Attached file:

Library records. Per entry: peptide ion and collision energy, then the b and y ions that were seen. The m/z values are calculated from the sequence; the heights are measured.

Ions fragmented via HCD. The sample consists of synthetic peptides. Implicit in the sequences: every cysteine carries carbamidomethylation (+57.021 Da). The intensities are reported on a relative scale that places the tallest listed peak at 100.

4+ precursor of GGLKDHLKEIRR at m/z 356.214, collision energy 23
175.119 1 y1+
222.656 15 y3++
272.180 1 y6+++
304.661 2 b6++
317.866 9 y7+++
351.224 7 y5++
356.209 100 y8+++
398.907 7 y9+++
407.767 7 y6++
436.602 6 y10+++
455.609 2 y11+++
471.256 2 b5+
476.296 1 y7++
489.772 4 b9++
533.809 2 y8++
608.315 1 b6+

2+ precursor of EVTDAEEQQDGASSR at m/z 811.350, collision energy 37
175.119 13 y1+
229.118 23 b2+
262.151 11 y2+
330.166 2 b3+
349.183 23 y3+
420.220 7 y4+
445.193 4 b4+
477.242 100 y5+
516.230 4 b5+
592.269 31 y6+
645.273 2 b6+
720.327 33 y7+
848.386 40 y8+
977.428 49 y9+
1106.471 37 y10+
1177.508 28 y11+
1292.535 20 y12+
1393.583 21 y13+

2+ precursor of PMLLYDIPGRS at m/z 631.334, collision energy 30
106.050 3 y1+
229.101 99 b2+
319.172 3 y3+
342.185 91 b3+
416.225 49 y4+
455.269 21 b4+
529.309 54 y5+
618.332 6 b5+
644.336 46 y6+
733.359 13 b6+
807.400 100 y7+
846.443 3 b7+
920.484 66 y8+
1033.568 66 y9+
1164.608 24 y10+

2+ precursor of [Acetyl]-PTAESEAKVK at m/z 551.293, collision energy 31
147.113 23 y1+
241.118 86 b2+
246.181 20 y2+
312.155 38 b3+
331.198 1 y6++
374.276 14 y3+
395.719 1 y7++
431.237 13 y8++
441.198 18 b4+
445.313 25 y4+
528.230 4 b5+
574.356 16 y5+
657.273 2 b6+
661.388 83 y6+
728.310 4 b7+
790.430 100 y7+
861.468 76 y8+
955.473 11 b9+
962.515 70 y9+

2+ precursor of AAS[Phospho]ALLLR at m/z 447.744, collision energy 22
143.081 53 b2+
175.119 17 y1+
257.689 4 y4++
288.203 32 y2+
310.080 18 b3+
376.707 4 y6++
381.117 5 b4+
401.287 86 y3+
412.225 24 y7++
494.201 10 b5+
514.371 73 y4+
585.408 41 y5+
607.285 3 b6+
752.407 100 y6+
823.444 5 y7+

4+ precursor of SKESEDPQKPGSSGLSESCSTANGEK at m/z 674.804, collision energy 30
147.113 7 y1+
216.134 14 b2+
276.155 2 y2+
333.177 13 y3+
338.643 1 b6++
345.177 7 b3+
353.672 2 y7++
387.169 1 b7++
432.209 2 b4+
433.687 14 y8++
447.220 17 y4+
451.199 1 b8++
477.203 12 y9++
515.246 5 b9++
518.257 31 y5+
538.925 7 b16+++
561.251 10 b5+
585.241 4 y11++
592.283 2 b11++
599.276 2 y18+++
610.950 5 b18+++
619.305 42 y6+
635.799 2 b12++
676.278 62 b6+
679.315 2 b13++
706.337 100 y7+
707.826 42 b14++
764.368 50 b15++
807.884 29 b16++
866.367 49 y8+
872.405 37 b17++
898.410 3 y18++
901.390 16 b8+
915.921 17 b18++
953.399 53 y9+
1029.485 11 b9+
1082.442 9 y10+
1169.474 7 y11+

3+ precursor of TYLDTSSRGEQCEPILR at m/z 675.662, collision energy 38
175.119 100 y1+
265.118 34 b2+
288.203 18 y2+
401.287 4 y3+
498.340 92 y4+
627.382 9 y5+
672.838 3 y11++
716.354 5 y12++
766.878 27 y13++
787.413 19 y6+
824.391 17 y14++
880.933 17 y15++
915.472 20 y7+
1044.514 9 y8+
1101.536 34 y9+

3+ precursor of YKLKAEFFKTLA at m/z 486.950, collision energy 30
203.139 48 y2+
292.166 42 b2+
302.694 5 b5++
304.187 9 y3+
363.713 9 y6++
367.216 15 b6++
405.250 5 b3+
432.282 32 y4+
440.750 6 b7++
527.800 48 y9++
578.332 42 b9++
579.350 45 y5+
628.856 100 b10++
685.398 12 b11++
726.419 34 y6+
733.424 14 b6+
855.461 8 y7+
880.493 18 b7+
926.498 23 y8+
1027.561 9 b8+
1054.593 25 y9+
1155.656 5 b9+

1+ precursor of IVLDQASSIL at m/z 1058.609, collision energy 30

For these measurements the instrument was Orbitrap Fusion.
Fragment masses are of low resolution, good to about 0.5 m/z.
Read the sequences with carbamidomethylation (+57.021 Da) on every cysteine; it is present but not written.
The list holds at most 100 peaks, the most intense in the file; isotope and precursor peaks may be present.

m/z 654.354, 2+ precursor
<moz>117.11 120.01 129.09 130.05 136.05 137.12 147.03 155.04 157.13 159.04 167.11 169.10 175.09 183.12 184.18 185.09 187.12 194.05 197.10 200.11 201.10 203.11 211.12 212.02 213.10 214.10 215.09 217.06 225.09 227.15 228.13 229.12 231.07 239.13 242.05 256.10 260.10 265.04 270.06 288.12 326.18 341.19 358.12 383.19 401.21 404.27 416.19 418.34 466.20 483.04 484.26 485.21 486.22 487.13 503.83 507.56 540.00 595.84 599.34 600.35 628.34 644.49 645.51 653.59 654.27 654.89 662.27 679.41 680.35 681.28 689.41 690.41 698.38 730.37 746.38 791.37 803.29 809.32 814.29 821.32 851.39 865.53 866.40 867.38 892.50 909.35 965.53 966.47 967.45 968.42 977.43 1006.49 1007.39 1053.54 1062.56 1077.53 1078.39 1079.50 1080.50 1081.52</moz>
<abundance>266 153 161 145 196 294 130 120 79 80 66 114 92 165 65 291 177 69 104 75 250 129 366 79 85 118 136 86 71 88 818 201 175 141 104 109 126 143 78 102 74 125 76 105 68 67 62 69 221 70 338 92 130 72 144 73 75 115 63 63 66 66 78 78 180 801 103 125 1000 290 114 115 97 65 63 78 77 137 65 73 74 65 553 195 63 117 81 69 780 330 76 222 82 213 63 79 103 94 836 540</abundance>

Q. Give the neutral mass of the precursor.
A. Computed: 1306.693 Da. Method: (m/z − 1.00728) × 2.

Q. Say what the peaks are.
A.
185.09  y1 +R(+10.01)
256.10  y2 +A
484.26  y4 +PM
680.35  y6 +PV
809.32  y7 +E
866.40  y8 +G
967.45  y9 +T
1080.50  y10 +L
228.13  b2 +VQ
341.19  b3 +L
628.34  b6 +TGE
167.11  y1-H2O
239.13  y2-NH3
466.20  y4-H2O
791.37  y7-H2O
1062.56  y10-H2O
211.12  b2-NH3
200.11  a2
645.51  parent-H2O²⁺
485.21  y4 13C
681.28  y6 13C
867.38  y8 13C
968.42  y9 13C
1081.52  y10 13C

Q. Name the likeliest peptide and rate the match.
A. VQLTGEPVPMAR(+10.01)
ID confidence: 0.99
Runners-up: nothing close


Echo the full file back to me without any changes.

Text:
Library records. Per entry: peptide ion and collision energy, then the b and y ions that were seen. The m/z values are calculated from the sequence; the heights are measured.

Ions fragmented via HCD. The sample consists of synthetic peptides. Implicit in the sequences: every cysteine carries carbamidomethylation (+57.021 Da). The intensities are reported on a relative scale that places the tallest listed peak at 100.

4+ precursor of GGLKDHLKEIRR at m/z 356.214, collision energy 23
175.119 1 y1+
222.656 15 y3++
272.180 1 y6+++
304.661 2 b6++
317.866 9 y7+++
351.224 7 y5++
356.209 100 y8+++
398.907 7 y9+++
407.767 7 y6++
436.602 6 y10+++
455.609 2 y11+++
471.256 2 b5+
476.296 1 y7++
489.772 4 b9++
533.809 2 y8++
608.315 1 b6+

2+ precursor of EVTDAEEQQDGASSR at m/z 811.350, collision energy 37
175.119 13 y1+
229.118 23 b2+
262.151 11 y2+
330.166 2 b3+
349.183 23 y3+
420.220 7 y4+
445.193 4 b4+
477.242 100 y5+
516.230 4 b5+
592.269 31 y6+
645.273 2 b6+
720.327 33 y7+
848.386 40 y8+
977.428 49 y9+
1106.471 37 y10+
1177.508 28 y11+
1292.535 20 y12+
1393.583 21 y13+

2+ precursor of PMLLYDIPGRS at m/z 631.334, collision energy 30
106.050 3 y1+
229.101 99 b2+
319.172 3 y3+
342.185 91 b3+
416.225 49 y4+
455.269 21 b4+
529.309 54 y5+
618.332 6 b5+
644.336 46 y6+
733.359 13 b6+
807.400 100 y7+
846.443 3 b7+
920.484 66 y8+
1033.568 66 y9+
1164.608 24 y10+

2+ precursor of [Acetyl]-PTAESEAKVK at m/z 551.293, collision energy 31
147.113 23 y1+
241.118 86 b2+
246.181 20 y2+
312.155 38 b3+
331.198 1 y6++
374.276 14 y3+
395.719 1 y7++
431.237 13 y8++
441.198 18 b4+
445.313 25 y4+
528.230 4 b5+
574.356 16 y5+
657.273 2 b6+
661.388 83 y6+
728.310 4 b7+
790.430 100 y7+
861.468 76 y8+
955.473 11 b9+
962.515 70 y9+

2+ precursor of AAS[Phospho]ALLLR at m/z 447.744, collision energy 22
143.081 53 b2+
175.119 17 y1+
257.689 4 y4++
288.203 32 y2+
310.080 18 b3+
376.707 4 y6++
381.117 5 b4+
401.287 86 y3+
412.225 24 y7++
494.201 10 b5+
514.371 73 y4+
585.408 41 y5+
607.285 3 b6+
752.407 100 y6+
823.444 5 y7+

4+ precursor of SKESEDPQKPGSSGLSESCSTANGEK at m/z 674.804, collision energy 30
147.113 7 y1+
216.134 14 b2+
276.155 2 y2+
333.177 13 y3+
338.643 1 b6++
345.177 7 b3+
353.672 2 y7++
387.169 1 b7++
432.209 2 b4+
433.687 14 y8++
447.220 17 y4+
451.199 1 b8++
477.203 12 y9++
515.246 5 b9++
518.257 31 y5+
538.925 7 b16+++
561.251 10 b5+
585.241 4 y11++
592.283 2 b11++
599.276 2 y18+++
610.950 5 b18+++
619.305 42 y6+
635.799 2 b12++
676.278 62 b6+
679.315 2 b13++
706.337 100 y7+
707.826 42 b14++
764.368 50 b15++
807.884 29 b16++
866.367 49 y8+
872.405 37 b17++
898.410 3 y18++
901.390 16 b8+
915.921 17 b18++
953.399 53 y9+
1029.485 11 b9+
1082.442 9 y10+
1169.474 7 y11+

3+ precursor of TYLDTSSRGEQCEPILR at m/z 675.662, collision energy 38
175.119 100 y1+
265.118 34 b2+
288.203 18 y2+
401.287 4 y3+
498.340 92 y4+
627.382 9 y5+
672.838 3 y11++
716.354 5 y12++
766.878 27 y13++
787.413 19 y6+
824.391 17 y14++
880.933 17 y15++
915.472 20 y7+
1044.514 9 y8+
1101.536 34 y9+

3+ precursor of YKLKAEFFKTLA at m/z 486.950, collision energy 30
203.139 48 y2+
292.166 42 b2+
302.694 5 b5++
304.187 9 y3+
363.713 9 y6++
367.216 15 b6++
405.250 5 b3+
432.282 32 y4+
440.750 6 b7++
527.800 48 y9++
578.332 42 b9++
579.350 45 y5+
628.856 100 b10++
685.398 12 b11++
726.419 34 y6+
733.424 14 b6+
855.461 8 y7+
880.493 18 b7+
926.498 23 y8+
1027.561 9 b8+
1054.593 25 y9+
1155.656 5 b9+

1+ precursor of IVLDQASSIL at m/z 1058.609, collision energy 30

For these measurements the instrument was Orbitrap Fusion.
Fragment masses are of low resolution, good to about 0.5 m/z.
Read the sequences with carbamidomethylation (+57.021 Da) on every cysteine; it is present but not written.
The list holds at most 100 peaks, the most intense in the file; isotope and precursor peaks may be present.

m/z 654.354, 2+ precursor
<moz>117.11 120.01 129.09 130.05 136.05 137.12 147.03 155.04 157.13 159.04 167.11 169.10 175.09 183.12 184.18 185.09 187.12 194.05 197.10 200.11 201.10 203.11 211.12 212.02 213.10 214.10 215.09 217.06 225.09 227.15 228.13 229.12 231.07 239.13 242.05 256.10 260.10 265.04 270.06 288.12 326.18 341.19 358.12 383.19 401.21 404.27 416.19 418.34 466.20 483.04 484.26 485.21 486.22 487.13 503.83 507.56 540.00 595.84 599.34 600.35 628.34 644.49 645.51 653.59 654.27 654.89 662.27 679.41 680.35 681.28 689.41 690.41 698.38 730.37 746.38 791.37 803.29 809.32 814.29 821.32 851.39 865.53 866.40 867.38 892.50 909.35 965.53 966.47 967.45 968.42 977.43 1006.49 1007.39 1053.54 1062.56 1077.53 1078.39 1079.50 1080.50 1081.52</moz>
<abundance>266 153 161 145 196 294 130 120 79 80 66 114 92 165 65 291 177 69 104 75 250 129 366 79 85 118 136 86 71 88 818 201 175 141 104 109 126 143 78 102 74 125 76 105 68 67 62 69 221 70 338 92 130 72 144 73 75 115 63 63 66 66 78 78 180 801 103 125 1000 290 114 115 97 65 63 78 77 137 65 73 74 65 553 195 63 117 81 69 780 330 76 222 82 213 63 79 103 94 836 540</abundance>

Q. Give the neutral mass of the precursor.
A. Computed: 1306.693 Da. Method: (m/z − 1.00728) × 2.

Q. Say what the peaks are.
A.
185.09  y1 +R(+10.01)
256.10  y2 +A
484.26  y4 +PM
680.35  y6 +PV
809.32  y7 +E
866.40  y8 +G
967.45  y9 +T
1080.50  y10 +L
228.13  b2 +VQ
341.19  b3 +L
628.34  b6 +TGE
167.11  y1-H2O
239.13  y2-NH3
466.20  y4-H2O
791.37  y7-H2O
1062.56  y10-H2O
211.12  b2-NH3
200.11  a2
645.51  parent-H2O²⁺
485.21  y4 13C
681.28  y6 13C
867.38  y8 13C
968.42  y9 13C
1081.52  y10 13C

Q. Name the likeliest peptide and rate the match.
A. VQLTGEPVPMAR(+10.01)
ID confidence: 0.99
Runners-up: nothing close